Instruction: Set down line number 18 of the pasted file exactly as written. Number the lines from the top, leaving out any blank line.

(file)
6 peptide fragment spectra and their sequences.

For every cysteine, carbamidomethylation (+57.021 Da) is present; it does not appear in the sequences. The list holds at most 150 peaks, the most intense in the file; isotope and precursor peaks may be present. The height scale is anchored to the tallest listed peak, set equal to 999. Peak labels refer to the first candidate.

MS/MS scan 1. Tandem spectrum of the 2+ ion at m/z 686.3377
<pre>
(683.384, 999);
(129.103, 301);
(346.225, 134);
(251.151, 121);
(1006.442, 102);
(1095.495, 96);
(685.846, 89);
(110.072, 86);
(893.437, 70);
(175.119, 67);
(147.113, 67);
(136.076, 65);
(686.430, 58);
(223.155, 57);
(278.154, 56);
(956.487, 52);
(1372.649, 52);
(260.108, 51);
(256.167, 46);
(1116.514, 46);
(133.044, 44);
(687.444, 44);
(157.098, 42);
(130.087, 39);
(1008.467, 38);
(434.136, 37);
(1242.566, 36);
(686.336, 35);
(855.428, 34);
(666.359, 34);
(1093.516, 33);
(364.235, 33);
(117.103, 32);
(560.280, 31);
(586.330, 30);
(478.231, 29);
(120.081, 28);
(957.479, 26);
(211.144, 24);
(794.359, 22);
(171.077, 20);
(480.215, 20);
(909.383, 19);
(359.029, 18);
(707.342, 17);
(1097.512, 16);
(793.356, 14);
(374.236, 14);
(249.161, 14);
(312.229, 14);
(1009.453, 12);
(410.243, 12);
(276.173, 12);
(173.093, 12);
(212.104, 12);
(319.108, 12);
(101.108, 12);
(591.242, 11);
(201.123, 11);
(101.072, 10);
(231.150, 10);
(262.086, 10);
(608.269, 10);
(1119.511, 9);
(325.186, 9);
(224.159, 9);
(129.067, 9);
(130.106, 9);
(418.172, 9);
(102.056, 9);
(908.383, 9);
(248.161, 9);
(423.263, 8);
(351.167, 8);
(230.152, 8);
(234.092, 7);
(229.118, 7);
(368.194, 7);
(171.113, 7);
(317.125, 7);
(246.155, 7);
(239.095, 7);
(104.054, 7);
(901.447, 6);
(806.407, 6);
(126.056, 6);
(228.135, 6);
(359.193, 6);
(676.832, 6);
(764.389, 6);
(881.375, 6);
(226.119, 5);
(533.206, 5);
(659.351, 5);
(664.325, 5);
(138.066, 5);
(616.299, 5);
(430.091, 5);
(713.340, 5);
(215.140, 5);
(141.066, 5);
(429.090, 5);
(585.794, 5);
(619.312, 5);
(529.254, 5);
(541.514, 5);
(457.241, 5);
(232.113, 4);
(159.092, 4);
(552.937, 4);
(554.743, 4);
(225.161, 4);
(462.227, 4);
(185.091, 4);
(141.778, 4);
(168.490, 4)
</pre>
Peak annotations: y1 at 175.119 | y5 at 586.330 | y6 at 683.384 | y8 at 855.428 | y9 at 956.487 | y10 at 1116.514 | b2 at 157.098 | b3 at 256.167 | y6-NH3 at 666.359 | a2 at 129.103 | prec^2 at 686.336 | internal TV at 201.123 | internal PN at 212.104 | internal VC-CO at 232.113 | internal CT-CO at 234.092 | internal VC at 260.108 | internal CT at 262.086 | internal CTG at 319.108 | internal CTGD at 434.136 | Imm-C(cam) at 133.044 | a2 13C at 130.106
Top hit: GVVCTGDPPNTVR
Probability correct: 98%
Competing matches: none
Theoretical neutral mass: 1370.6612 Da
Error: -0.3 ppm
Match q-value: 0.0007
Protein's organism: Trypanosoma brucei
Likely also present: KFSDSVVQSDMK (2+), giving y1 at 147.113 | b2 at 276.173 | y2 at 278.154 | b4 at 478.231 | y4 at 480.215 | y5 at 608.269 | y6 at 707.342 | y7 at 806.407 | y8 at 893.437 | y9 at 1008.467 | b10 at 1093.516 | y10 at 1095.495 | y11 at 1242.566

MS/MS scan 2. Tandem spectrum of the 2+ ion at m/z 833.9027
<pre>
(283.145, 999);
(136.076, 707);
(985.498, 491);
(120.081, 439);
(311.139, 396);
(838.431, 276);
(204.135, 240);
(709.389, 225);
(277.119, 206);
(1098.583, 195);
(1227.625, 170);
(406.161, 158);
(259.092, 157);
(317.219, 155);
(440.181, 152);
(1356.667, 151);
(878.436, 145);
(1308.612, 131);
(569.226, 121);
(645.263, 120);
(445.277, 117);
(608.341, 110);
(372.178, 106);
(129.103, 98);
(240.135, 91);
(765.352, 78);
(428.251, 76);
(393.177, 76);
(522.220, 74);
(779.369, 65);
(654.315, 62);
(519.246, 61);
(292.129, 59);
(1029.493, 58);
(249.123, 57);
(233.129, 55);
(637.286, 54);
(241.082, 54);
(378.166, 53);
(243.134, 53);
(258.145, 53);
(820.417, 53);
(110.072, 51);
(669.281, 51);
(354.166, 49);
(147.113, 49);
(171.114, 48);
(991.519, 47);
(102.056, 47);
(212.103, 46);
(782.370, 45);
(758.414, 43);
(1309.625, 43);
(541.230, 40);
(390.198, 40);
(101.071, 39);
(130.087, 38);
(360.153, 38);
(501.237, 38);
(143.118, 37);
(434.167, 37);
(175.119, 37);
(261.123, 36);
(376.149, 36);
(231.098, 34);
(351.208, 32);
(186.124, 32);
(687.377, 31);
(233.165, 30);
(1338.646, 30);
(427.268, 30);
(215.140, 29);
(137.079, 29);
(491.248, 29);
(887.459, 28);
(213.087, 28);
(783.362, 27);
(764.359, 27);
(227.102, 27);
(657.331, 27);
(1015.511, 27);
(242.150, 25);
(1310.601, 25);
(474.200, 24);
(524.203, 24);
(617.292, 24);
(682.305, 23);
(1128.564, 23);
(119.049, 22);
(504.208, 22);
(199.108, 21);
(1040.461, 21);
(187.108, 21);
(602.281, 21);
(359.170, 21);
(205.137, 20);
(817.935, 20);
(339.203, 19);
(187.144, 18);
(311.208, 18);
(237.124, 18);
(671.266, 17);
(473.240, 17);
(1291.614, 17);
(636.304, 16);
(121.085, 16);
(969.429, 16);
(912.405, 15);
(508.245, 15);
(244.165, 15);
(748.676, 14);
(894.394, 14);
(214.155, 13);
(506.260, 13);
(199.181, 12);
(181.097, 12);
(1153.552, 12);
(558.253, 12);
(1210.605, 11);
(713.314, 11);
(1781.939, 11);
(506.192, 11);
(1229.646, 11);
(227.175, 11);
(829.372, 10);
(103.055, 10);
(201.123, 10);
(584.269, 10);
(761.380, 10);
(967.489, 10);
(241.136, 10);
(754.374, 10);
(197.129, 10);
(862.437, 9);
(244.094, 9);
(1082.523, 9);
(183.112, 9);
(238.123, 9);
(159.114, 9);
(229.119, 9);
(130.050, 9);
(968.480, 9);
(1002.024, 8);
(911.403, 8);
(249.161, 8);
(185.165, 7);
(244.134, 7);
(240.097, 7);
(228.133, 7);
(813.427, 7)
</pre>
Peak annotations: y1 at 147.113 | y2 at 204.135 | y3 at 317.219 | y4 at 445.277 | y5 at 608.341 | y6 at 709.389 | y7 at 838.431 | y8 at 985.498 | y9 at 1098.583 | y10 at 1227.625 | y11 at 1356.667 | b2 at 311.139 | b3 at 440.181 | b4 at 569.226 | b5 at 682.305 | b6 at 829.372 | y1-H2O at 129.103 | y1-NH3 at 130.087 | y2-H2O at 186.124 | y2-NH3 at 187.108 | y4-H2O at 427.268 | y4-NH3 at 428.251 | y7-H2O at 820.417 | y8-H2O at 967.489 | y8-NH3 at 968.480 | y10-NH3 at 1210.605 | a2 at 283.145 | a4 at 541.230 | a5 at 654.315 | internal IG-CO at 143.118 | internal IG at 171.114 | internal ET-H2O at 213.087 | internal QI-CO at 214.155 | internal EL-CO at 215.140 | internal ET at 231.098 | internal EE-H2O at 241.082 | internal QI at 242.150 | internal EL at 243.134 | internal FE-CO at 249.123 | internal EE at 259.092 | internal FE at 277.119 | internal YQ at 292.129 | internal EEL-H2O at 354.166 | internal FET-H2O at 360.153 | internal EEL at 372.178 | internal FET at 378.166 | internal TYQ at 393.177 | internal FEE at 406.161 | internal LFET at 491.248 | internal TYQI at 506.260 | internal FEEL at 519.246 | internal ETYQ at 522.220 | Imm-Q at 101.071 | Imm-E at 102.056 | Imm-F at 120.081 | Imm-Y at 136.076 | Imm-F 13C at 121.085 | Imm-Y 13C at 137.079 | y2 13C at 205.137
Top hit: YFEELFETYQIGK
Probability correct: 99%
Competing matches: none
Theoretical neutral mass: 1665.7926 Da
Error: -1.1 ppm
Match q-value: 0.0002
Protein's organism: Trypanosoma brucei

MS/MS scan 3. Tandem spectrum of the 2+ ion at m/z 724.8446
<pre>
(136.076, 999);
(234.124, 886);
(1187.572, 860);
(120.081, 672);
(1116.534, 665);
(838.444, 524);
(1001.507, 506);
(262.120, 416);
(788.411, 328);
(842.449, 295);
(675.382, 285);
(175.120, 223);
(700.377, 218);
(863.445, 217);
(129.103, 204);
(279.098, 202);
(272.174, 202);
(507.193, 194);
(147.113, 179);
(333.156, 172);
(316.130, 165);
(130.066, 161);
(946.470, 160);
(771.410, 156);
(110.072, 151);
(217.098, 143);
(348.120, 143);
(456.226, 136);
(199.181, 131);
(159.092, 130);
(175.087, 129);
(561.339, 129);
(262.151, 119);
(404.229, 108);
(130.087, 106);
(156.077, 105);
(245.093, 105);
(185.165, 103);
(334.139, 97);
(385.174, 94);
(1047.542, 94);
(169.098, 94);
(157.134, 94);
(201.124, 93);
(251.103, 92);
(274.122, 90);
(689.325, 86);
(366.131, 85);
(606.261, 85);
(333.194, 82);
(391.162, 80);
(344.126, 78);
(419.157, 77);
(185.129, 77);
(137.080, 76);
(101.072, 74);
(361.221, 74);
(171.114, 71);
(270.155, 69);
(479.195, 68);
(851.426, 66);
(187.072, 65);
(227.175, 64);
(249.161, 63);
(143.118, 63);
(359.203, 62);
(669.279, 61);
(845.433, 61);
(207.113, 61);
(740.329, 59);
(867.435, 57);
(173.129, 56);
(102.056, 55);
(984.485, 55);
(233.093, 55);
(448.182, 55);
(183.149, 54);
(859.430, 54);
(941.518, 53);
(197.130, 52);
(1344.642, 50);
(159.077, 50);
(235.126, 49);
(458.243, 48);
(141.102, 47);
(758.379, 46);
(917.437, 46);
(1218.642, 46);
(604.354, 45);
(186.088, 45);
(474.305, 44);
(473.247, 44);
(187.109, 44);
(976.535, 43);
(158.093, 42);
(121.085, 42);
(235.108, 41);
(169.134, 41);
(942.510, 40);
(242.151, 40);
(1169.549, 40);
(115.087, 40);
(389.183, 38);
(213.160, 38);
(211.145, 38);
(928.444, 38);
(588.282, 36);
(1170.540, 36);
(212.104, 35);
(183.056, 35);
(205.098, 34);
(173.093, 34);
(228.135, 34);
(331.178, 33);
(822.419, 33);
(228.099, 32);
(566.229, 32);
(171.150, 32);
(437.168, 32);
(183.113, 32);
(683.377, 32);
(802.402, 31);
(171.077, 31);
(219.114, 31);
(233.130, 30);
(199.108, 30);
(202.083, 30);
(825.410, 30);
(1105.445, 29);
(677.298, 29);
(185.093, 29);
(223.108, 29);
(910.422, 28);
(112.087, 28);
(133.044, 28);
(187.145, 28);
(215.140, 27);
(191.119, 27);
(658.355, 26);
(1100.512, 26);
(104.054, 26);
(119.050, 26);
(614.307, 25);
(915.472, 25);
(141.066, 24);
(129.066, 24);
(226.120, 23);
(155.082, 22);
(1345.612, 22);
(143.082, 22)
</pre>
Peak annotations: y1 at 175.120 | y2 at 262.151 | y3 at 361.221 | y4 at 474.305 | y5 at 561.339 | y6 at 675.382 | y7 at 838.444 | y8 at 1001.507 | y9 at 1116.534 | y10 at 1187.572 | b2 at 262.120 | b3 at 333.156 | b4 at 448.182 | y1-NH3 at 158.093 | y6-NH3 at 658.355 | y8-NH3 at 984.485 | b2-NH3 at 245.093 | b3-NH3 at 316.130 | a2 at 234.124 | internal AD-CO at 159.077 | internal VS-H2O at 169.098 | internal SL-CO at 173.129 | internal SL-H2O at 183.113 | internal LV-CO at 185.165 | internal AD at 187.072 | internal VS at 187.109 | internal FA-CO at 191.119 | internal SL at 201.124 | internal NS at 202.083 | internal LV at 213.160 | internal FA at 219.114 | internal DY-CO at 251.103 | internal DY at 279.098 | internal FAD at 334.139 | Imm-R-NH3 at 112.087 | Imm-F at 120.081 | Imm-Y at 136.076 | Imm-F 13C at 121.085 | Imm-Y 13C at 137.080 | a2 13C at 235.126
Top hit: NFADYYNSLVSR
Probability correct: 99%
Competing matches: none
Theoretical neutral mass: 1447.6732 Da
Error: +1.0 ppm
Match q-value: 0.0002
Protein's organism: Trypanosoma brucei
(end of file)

(223.155, 57);